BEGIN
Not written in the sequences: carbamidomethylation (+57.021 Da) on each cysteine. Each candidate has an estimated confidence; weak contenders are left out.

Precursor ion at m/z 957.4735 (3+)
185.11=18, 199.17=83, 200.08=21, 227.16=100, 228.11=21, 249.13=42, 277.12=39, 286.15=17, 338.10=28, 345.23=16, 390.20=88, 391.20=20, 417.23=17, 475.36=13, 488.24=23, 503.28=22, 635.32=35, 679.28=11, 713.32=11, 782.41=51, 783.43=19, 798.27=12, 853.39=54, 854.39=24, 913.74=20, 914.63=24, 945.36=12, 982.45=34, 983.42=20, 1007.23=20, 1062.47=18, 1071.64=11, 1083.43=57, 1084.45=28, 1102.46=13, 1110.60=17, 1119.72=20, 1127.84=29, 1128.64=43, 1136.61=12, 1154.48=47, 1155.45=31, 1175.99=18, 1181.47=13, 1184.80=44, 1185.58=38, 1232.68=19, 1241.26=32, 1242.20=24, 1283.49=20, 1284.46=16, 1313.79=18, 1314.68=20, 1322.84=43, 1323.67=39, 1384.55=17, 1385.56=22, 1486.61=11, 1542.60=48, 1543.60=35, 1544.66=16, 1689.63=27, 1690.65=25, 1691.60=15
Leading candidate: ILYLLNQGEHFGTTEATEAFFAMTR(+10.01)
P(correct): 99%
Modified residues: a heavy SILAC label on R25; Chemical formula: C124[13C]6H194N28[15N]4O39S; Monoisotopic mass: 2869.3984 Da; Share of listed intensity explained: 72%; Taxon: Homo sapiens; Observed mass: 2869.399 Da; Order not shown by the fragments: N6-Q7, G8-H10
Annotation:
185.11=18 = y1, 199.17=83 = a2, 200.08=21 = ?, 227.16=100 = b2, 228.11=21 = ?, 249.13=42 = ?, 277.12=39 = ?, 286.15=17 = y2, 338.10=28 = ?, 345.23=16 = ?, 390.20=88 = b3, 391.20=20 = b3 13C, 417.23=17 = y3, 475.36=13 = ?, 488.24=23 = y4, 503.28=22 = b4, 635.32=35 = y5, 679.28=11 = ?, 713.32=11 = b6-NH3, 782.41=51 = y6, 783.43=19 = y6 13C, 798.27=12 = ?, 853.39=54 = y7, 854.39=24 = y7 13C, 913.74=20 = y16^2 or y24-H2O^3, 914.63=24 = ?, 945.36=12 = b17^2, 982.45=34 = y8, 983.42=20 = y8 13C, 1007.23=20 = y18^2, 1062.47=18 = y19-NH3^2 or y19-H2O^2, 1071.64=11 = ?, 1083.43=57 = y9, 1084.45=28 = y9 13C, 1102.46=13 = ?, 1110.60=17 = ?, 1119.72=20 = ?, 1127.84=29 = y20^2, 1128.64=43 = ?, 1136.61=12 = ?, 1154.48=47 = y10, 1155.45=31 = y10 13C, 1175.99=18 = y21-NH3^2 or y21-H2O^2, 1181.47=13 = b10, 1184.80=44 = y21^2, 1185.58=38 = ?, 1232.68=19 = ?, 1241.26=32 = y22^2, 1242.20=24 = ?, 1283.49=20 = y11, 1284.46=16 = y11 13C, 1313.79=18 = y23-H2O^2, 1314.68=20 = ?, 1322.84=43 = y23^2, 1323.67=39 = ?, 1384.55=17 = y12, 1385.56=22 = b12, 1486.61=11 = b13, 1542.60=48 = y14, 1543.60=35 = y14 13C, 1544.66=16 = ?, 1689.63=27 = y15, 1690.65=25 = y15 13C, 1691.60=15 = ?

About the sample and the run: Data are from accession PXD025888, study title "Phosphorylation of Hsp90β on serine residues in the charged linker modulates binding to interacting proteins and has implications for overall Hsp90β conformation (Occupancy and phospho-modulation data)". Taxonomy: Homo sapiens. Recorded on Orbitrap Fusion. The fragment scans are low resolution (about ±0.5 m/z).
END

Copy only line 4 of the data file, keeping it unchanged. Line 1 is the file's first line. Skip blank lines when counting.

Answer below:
Leading candidate: ILYLLNQGEHFGTTEATEAFFAMTR(+10.01)